Posts tagged #RICO

Will the AIG Structured Settlement RICO case destroy the structured settlement brand?

Earlier this week a tidal wave of what some might deem as shocking news rolled over the structured settlement profession in the form of a lawsuit filed in the US District Court, Boston MA, alleging a RICO type conspiracy by AIG and the structured settlement brokers who are part of their Agency Partners or approved list programs.

The case was filed by the nationally respected class action firm of Hagen Berman and is focused on the contention that the format and business practices of the AIG program were part of a scheme that rose to the level of a RICO type conspiracy. Whether or not this is in fact the case will be determined by the courts in the coming months and years. However, given the sheer size and scope of the AIG program, you can’t underestimate the importance and impact of this news on the settlement profession as well as claims professionals and trial lawyers nationwide.

Over the last few days many different people and organizations in the structured settlement profession have contacted my office to not only see what I thought of the suit, but also to ask how I felt settlement planners, structured settlement experts and others should address what is now a huge elephant in the room any time they are on an AIG case.

I’m not going to comment as of yet on the merits of the suit or the details of the complaint, although I might do so at a future date. Instead I want to discuss how best to handle this from a communication standpoint, which is the immediate problem facing the structured settlement profession.

Crisis management is an art, as is salesmanship and the skill of persuasion. Too often in the past when other cases or crisis have arisen, the settlement profession chose to ignore, minimize or gloss over the matter at hand, believing that by discussing it, they gave it more weight than necessary. That might have worked in a pre-social media, non-Google search era, but now that EVERYTHING is searchable and everyone can express an opinion, different tactics are required or the profession runs the risk of allowing the narrative on this case to spin out of control. Careless attacks on the concept from those who looked to damage the structured settlement profession may could potentially brand many of the major names in our profession as alleged members of a racketeering scheme.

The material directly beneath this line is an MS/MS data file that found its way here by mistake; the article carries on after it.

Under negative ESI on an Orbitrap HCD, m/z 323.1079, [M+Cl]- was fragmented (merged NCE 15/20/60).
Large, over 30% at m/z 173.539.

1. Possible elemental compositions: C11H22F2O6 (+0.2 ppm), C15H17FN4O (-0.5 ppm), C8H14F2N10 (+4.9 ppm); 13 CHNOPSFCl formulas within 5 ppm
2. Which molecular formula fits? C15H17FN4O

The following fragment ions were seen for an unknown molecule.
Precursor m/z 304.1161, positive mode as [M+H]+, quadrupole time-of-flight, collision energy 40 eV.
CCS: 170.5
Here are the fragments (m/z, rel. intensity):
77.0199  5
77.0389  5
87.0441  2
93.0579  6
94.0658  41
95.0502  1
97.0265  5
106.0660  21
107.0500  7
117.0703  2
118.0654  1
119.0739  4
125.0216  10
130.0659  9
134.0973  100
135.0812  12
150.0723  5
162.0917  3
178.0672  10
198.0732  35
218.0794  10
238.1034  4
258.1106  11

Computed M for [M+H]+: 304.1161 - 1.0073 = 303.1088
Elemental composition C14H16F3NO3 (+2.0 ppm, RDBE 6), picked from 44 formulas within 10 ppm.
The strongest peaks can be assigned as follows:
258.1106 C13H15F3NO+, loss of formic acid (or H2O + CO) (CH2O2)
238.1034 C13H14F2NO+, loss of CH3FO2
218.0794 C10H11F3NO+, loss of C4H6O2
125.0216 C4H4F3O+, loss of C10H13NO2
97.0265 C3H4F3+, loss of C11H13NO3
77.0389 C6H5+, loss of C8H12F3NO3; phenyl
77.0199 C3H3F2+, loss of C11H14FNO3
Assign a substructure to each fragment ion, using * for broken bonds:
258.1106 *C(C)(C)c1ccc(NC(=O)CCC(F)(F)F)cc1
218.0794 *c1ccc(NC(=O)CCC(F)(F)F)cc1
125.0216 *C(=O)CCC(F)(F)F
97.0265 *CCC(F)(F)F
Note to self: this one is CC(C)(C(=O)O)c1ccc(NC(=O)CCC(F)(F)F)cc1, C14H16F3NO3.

The terms “racketeer” “Conspirator” and “fraudulent enterprise” are powerful and very sticky. They can cling to a lawyer, a company, a professional or firm like stale cigar smoke in a room with out windows. When people have been conditioned by media, movies and writers to assume the worst of large financial companies, they already have a narrative in their heads, subconscious though it might be, that plays like a repeating video clip confirming their bias that “all big banks/insurance companies” are crooks. Whether this suit succeeds or fades away, the branding damage can already be done.

So what to do?

First, ignoring the “Structured settlements are crooked” branding message from those looking to benefit from this lawsuit and the negative publicity it created, simply won’t work. The image is too sticky, evocative and plays to a long standing confirmation bias.

Second, denying the “Structured settlements are crooked” branding won’t work either. That just opens us up to debating details and only serves to harden the association of the term structured settlements with a bad image. Not only that, but broad debate produces a huge volume of internet searched, keyword specific content that further damages the brand when people look up that story. All people hear, as they did in the Freddie Gray/Washington Post stories, is that “Structured settlements are bad and sold by bad people” and denying that we aren’t like THOSE structured settlement guys doesn’t work at all.

So if you can no longer ignore the issue and you can’t effectively deny it without creating further damage, what do you, as a structured settlement professional need to do?